Does your student want to boost his or her transcript and get a head-start on college-level work? Advanced Placement (AP) courses and exams may be a great option. Not only will your student get the chance to dive head-first into college-level study and testing—college admissions officials will also recognize his or her drive and willingness to tackle challenging work.

We’ve compiled a quick guide to help you see whether AP courses and exams are the right fit. Let’s get started!

Step 1: Get familiar with the structure AP courses and exams

AP courses and exams are designed to boost your student’s transcript and help him or her earn credit for college courses—maybe even bypass some general education courses typically offered during freshman and sophomore years of college. The tests are scored on a 1 to 5 grade scale, and high grades can put your student in the running for college scholarships, as well as the chance to jump ahead in basic course requirements.

Step 2: Explore the selection of AP exams with your student

AP exams are offered in 39 different subject areas. Because they’re only offered once a year (as opposed to CLEPs), it’s important for your student to carefully select which AP exams he or she wants to take. Studying for and taking AP exams is an intense process, so your student will be best served by concentrating on the subjects where he or she performs best and has the most interest.      

Step 3: Find out when your student can take selected exams

AP exams are offered every May. It’s best to familiarize yourself with your local testing location at the beginning of the year, then make your student’s testing arrangements no later than early March. It’s best for your student to take his or her exams during May of the junior year. Waiting until senior year will mean that scores won’t be available in time for college registration.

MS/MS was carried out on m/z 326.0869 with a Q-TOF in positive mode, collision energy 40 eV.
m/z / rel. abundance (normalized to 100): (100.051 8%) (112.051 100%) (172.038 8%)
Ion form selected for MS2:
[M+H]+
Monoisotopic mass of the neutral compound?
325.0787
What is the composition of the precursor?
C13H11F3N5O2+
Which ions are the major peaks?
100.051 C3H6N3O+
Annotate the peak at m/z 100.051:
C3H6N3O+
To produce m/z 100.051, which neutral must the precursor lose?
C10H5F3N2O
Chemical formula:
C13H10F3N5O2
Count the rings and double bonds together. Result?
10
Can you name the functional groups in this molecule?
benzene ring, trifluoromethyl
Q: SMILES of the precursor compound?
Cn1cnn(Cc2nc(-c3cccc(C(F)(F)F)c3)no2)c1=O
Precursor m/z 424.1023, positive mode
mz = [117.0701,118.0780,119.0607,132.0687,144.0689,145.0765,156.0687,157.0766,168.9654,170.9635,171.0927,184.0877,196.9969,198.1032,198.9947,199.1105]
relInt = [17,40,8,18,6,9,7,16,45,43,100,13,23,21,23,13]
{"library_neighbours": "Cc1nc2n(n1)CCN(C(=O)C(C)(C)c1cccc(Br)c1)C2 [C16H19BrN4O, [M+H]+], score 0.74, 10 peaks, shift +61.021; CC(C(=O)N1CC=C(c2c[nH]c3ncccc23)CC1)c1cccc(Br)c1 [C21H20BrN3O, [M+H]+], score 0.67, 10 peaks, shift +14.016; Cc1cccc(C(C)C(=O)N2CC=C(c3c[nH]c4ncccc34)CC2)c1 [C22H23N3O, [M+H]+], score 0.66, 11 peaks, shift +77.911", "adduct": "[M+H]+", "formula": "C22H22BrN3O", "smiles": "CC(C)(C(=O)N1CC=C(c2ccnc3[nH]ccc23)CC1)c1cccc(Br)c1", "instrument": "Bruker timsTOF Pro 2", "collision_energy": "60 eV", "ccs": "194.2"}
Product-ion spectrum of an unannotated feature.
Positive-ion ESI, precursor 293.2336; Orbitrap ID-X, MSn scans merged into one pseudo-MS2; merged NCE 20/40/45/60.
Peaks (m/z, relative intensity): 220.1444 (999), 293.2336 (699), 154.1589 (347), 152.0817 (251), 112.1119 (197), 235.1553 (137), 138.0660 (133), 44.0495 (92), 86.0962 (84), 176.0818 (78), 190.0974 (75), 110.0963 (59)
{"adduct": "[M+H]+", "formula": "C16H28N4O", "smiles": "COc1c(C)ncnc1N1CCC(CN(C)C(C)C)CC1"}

Step 4: Decide whether your student should take AP courses

While your student isn’t required to take College Board-approved AP courses in order to take the exams, doing so will ensure that your student is adequately prepared for the tests. Instead of taking courses offered by College Board, you can develop your own curriculum to help your student prepare at home. The downside to this is that you won’t be able to list it on your student’s transcript as an AP course unless it passes College Board’s strict audit requirements.

Step 5: Help your student develop a study strategy

You and your student will need to work together to create a rigorous study schedule of 10-15 hours per week in the months leading up to the AP exams. These courses and exams cover a wide range of information and are comparable to college-level courses. Your student will need to be familiar with the landscape of the test and the core subject matter in order to be able to adequately prepare. The College Board also offers free practice questions in each subject area.

Step 6: Budget for exam fees

Exam fees are $92 per test, with a fee reduction available for eligible low-income families.